Sunday, August 30, 2009

Another lie, another black eye

This week "Stars & Stripes" ran a story about media ratings prepared by public relations firm The Rendon Group and used by the military to vet reporters embedded with U.S. troops in Afghanistan. "Files prove Pentagon is profiling reporters"

My initial reaction to hearing about the story was 'what's the big deal'? You'd be hard pressed to find a public relations firm that hasn't profiled media for a client. And then recommended strategies for working with each reporter based on those profiles. It makes sense to understand as much as you can about a reporter before you meet, just as you would do your research before meeting with a prospective client or a job applicant or a new boss.

But the devil is in the details. Reading the story, I found two larger issues. One is the unfortunately perennial problem of people lying, apparently believing no one will ever find out. In this case, both the Pentagon and Rendon claimed such a profiling system did not exist when they knew it did. Here's one quote: “They are not doing that [rating reporters], that’s not been a practice for some time — actually since the creation of U.S. Forces–Afghanistan” in October 2008, Pentagon spokesman Bryan Whitman told reporters Monday. And then, of course, numerous sources stepped up to prove the contrary.

The second, and potentially larger, problem is what the Pentagon is doing with the profiling system. They were reported to be choosing - based on the profile - whether to approve reporters for embedded assignments with the troops. This is bothersome because the implication is that only reporters who will report positively on U.S. military actions would be approved. Appalling. We all need - and should be able to get - the most accurate information possible.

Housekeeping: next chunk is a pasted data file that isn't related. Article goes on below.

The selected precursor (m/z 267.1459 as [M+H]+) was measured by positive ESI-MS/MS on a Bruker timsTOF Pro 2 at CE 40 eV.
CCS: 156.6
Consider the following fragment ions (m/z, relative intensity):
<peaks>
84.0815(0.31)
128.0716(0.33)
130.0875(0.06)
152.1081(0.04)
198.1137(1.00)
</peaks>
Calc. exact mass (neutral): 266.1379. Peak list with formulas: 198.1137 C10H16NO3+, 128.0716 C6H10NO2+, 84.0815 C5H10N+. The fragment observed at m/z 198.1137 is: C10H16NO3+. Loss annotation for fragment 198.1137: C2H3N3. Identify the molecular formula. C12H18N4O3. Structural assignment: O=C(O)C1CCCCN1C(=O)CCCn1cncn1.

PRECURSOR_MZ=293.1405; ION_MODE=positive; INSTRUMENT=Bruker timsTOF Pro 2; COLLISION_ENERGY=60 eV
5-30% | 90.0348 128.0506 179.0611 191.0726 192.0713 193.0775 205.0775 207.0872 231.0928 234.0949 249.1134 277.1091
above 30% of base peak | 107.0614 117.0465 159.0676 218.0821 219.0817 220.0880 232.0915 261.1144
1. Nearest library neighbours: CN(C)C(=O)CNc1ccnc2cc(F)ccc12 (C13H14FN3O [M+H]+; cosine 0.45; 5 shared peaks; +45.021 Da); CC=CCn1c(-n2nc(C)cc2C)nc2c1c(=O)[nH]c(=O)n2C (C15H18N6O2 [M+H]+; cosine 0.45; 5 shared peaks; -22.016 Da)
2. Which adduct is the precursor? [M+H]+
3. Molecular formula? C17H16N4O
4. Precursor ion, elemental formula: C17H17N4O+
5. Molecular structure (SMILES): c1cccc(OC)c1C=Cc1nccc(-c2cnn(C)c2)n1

In a story datelined tomorrow morning, we learn that The Rendon Group has lost the Pentagon contract. On the one hand, I applaud the Pentagon for acting quickly and decisively. On the other hand, I believe they could have avoided the entire situation if they'd acted appropriately and told the truth in the first place.

I hate it when the public relations industry gets an undeserved black eye. I hate it more that the black eye comes because people who should know better think they can get away with acting inappropriately and then compound the problem by lying. I love it that we live in a country where media can and do keep digging for the truth.

Saturday, August 22, 2009

Sunflower playhouse

I tried an experiment this spring, planting sunflowers in a circle large enough to be a playhouse for my new granddaughter. Since Hannah was just born on Christmas Day, she is too young to appreciate my efforts, but that's just as well. The playhouse did not turn out exactly as I had hoped.

For one thing, my desire was for sunflowers eight feet tall with blooms as big as dinner plates. What I actually brought home was a mixed package of seed that resulted in plants anywhere from four to seven feet high bearing flowers not much bigger than my outstretched hand.

To give the playhouse even more color, I interspersed sweet peas and morning glories amongst the sunflowers. The morning glories are coming along, climbing the sunflower stalks just as I'd intended. But, not a sweet pea to be seen.

As I waited for the flowers to germinate and grow, I came upon a piece of yard art - a sculpture of a large bird we came to call "The Roadrunner" - that found its home inside the playhouse. Though the flowers were slow in coming in our cold, wet summer, The Roadrunner was impressive, bobbing in the wind and serving as a landing spot for robins.

Now the five-foot Roadrunner is mostly hidden. The sunflowers are beginning to come on - and they are beautiful as sunflowers will be on a sunny, blue sky day - and I am not at all disappointed in my experiment. It was, after all, an experiment.

Next year, I'll choose different sunflowers and be ready to invite Hannah for tea in a playhouse she'll be old enough to enjoy.

Wednesday, August 19, 2009